Alexander Wilkie, Andrea Weidlich, Marcus Magnor, A. Chalmers
Predictive Rendering
In SIGGRAPH Asia 2009 Courses. 2009.

Information

  • Publication Type: Other Reviewed Publication
  • Workgroup(s)/Project(s): not specified
  • Date: 2009
  • Booktitle: SIGGRAPH Asia 2009 Courses
  • Date (from): 16. December 2009
  • Date (to): 19. December 2009
  • Location: Yokohama, Japan

Abstract

This course intends to serve two closely related purposes: to provide an accurate definition of the term predictive rendering, the sub-discipline of computer graphics that attempts to provide reliable predictions of object appearance, and to present the technological foundations on which one can currently conduct research in this area.

The first goal of the course – a clear definition of what predictive rendering actually is – seems to be necessary due to the extreme prevalence of its antonym, believable rendering. Practically all contemporary production computer graphics, as well as most current graphics research efforts, fall into the latter category. Coupled with the fact that in the collective mindset of the graphics community, the distinction between these areas has, for a variety of reasons, been somewhat blurry so far, a precise clarifying statement appears to be in order.

The second, much larger and technical part of the course then presents the foundations of current predictive rendering. Unlike believable rendering, where any technology that delivers visually convincing (as opposed to radiometrically correct) results is acceptable for a given task, a predictive pipeline suffers from the fundamental problem that all components – modeling, rendering, display – have to be of a uniformly high quality to ensure a predictive result. This fact has, over time, no doubt served to deter many researchers from entering this promising and interesting field, in which a large amount of work still lies ahead of us.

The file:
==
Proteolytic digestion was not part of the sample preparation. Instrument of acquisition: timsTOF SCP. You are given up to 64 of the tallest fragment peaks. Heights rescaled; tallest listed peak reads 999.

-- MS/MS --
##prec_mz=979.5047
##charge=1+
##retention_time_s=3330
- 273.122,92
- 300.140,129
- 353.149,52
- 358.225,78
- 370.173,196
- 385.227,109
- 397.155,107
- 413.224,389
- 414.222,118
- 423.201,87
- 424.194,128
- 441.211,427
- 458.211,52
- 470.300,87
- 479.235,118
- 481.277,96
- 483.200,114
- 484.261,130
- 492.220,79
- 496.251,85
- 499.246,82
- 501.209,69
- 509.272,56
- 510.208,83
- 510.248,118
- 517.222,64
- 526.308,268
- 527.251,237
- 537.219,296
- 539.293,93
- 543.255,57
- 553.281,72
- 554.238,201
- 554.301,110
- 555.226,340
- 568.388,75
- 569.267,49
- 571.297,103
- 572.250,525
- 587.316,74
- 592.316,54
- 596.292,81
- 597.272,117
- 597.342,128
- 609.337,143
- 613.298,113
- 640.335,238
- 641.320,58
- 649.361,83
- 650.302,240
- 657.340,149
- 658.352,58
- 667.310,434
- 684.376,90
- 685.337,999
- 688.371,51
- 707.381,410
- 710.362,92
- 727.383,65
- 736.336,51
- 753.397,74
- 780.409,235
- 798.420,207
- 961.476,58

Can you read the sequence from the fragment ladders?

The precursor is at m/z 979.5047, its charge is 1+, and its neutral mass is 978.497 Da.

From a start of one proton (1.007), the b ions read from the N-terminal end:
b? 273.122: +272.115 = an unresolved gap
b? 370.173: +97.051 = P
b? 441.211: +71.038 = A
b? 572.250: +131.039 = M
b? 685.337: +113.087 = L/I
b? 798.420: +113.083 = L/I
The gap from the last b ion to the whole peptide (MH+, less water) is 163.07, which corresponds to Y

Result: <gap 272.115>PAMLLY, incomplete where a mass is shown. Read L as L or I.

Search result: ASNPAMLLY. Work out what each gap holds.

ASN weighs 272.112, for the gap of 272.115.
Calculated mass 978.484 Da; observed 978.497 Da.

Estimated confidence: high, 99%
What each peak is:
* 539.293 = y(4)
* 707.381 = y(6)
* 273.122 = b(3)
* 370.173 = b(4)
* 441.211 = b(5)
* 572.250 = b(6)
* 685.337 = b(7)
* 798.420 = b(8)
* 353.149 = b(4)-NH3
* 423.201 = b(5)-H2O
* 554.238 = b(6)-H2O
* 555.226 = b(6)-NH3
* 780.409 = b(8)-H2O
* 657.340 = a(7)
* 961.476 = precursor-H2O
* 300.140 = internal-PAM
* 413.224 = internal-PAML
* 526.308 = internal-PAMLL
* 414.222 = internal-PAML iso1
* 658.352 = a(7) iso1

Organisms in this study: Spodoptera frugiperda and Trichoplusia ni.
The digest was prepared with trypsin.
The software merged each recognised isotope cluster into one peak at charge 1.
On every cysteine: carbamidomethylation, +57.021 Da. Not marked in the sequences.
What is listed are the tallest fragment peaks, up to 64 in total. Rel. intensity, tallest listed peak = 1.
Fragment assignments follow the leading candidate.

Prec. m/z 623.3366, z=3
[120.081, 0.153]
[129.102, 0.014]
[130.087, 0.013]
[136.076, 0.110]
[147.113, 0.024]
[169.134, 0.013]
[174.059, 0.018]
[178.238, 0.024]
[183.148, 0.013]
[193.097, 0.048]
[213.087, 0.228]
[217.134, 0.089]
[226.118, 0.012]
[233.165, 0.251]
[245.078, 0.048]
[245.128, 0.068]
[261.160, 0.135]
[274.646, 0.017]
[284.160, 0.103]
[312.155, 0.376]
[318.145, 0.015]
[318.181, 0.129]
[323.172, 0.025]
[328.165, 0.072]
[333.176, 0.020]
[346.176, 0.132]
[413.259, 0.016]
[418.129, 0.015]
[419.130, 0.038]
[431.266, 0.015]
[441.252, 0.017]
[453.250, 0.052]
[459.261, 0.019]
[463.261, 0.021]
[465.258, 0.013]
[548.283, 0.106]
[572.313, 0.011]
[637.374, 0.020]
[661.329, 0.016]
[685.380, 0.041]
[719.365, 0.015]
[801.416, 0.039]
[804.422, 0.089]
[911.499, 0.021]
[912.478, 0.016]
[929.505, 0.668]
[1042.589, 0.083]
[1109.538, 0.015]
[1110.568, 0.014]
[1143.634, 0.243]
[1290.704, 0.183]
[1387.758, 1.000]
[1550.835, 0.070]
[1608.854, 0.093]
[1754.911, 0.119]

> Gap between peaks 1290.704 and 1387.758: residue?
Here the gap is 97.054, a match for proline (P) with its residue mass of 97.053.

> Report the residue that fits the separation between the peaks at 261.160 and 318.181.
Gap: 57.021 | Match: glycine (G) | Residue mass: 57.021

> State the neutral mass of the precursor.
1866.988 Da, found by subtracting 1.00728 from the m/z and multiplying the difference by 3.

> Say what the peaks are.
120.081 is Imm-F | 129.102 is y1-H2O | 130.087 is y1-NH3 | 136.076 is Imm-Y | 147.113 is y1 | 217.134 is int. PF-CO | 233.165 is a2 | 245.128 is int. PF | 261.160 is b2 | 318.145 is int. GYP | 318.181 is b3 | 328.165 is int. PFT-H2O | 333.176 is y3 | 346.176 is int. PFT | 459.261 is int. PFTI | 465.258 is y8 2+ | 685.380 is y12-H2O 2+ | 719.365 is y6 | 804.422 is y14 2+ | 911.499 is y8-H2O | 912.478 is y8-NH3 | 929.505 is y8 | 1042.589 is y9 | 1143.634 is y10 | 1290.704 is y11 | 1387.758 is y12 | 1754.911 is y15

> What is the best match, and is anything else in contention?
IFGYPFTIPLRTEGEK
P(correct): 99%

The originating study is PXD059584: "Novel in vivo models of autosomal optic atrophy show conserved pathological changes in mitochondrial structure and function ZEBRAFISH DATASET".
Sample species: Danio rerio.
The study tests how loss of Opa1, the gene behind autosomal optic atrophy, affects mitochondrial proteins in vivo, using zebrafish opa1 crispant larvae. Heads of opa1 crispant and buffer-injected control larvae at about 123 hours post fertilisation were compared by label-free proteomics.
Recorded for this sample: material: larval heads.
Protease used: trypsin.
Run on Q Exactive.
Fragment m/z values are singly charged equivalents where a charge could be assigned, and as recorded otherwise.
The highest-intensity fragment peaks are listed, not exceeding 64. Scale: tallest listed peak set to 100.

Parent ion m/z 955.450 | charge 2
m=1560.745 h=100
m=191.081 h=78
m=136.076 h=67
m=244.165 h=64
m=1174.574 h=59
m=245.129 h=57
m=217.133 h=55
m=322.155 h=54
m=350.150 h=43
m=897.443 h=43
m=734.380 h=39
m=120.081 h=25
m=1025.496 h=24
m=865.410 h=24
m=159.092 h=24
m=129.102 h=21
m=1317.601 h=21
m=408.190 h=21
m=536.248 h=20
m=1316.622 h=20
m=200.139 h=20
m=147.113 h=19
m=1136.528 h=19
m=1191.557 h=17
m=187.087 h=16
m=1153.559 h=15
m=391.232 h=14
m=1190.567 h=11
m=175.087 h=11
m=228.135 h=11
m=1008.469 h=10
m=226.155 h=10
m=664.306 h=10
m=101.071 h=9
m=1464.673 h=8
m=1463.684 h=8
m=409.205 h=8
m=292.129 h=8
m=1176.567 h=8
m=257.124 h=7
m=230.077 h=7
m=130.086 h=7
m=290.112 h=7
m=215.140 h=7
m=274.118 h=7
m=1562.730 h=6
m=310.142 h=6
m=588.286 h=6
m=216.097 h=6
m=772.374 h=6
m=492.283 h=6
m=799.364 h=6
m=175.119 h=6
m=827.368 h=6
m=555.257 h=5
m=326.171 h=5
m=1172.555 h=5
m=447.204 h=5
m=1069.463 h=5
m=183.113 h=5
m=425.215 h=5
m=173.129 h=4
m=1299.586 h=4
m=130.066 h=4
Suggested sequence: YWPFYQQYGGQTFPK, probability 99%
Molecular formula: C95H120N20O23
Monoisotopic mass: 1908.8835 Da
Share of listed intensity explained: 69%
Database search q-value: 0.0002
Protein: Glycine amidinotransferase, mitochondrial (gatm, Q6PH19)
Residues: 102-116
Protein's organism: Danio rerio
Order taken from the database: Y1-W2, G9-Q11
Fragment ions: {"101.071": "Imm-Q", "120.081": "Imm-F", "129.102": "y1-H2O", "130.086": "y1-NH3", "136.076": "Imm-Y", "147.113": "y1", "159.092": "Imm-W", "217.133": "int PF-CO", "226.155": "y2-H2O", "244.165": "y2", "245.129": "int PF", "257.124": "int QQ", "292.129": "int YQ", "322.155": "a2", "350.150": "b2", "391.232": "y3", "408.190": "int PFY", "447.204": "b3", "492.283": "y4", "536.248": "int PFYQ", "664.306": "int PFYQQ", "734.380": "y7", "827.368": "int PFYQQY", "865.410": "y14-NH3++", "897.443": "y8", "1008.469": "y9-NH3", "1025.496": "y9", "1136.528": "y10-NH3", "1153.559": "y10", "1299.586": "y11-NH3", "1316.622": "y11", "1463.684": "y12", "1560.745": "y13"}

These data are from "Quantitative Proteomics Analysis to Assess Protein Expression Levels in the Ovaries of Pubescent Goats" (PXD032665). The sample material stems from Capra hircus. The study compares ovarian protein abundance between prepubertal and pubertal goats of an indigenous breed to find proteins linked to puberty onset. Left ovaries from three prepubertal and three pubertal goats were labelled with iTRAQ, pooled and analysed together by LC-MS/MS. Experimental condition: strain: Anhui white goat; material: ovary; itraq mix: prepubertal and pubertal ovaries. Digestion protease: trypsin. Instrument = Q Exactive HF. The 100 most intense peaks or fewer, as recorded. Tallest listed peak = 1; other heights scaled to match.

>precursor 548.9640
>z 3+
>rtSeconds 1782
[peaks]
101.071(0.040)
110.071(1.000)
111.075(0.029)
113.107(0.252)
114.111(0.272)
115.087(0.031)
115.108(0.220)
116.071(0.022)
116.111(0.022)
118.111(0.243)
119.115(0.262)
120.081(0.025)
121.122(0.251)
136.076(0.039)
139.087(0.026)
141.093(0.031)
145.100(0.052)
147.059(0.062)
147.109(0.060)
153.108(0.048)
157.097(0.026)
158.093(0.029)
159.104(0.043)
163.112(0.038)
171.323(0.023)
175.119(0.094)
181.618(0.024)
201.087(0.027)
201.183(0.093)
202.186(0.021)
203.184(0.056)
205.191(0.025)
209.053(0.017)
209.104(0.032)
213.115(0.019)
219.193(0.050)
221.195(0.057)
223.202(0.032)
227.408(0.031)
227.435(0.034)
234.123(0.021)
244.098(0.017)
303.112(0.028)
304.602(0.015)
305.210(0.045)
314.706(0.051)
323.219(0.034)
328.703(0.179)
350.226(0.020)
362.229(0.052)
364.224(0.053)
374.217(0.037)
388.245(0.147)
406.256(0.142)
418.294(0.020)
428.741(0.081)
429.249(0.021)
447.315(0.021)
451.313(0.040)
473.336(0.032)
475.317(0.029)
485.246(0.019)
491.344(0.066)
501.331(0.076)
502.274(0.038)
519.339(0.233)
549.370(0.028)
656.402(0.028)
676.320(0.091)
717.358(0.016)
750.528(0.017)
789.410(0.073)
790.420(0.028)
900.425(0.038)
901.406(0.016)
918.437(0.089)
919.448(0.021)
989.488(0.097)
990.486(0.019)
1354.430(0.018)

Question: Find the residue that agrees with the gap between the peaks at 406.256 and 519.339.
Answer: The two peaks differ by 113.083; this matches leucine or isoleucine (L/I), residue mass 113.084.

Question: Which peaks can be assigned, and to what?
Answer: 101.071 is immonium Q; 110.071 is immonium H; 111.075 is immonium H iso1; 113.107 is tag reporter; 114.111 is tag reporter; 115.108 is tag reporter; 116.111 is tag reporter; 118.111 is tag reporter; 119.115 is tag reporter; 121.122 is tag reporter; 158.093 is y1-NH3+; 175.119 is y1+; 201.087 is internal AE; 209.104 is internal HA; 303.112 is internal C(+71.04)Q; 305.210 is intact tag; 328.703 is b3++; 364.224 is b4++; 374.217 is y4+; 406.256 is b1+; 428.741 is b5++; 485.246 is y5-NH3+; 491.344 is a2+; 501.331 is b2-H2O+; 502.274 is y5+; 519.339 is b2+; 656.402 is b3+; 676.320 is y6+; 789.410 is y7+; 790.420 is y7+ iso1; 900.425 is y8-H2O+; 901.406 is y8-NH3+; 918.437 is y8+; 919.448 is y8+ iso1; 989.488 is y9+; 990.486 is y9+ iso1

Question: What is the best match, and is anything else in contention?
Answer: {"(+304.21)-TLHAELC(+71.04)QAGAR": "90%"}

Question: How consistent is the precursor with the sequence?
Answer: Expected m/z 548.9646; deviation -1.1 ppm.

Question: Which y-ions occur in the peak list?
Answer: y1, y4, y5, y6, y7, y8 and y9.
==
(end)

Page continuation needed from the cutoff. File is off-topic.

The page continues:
In the second part, we cover an entire predictive rendering pipeline, and for each stage present those – in some cases surprisingly few – graphics technologies that can be used in such a context. This course should enable anyone with a solid background in graphics to bootstrap a basic predictive rendering environment, with which further research, or perhaps even specialised production work, can be conducted.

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BibTeX

@inproceedings{wilkie-209.pr,
  title =      "Predictive Rendering",
  author =     "Alexander Wilkie and Andrea Weidlich and Marcus Magnor and
               A. Chalmers",
  year =       "2009",
  abstract =   "This course intends to serve two closely related purposes:
               to provide an accurate definition of the term predictive
               rendering, the sub-discipline of computer graphics that
               attempts to provide reliable predictions of object
               appearance, and to present the technological foundations on
               which one can currently conduct research in this area.  The
               first goal of the course – a clear definition of what
               predictive rendering actually is – seems to be necessary
               due to the extreme prevalence of its antonym, believable
               rendering. Practically all contemporary production computer
               graphics, as well as most current graphics research efforts,
               fall into the latter category. Coupled with the fact that in
               the collective mindset of the graphics community, the
               distinction between these areas has, for a variety of
               reasons, been somewhat blurry so far, a precise clarifying
               statement appears to be in order.  The second, much larger
               and technical part of the course then presents the
               foundations of current predictive rendering. Unlike
               believable rendering, where any technology that delivers
               visually convincing (as opposed to radiometrically correct)
               results is acceptable for a given task, a predictive
               pipeline suffers from the fundamental problem that all
               components – modeling, rendering, display – have to be
               of a uniformly high quality to ensure a predictive result.
               This fact has, over time, no doubt served to deter many
               researchers from entering this promising and interesting
               field, in which a large amount of work still lies ahead of
               us.  In the second part, we cover an entire predictive
               rendering pipeline, and for each stage present those – in
               some cases surprisingly few – graphics technologies that
               can be used in such a context. This course should enable
               anyone with a solid background in graphics to bootstrap a
               basic predictive rendering environment, with which further
               research, or perhaps even specialised production work, can
               be conducted.",
  booktitle =  "SIGGRAPH Asia 2009 Courses",
  location =   "Yokohama, Japan",
  URL =        "https://www.cg.tuwien.ac.at/research/publications/2009/wilkie-209.pr/",
}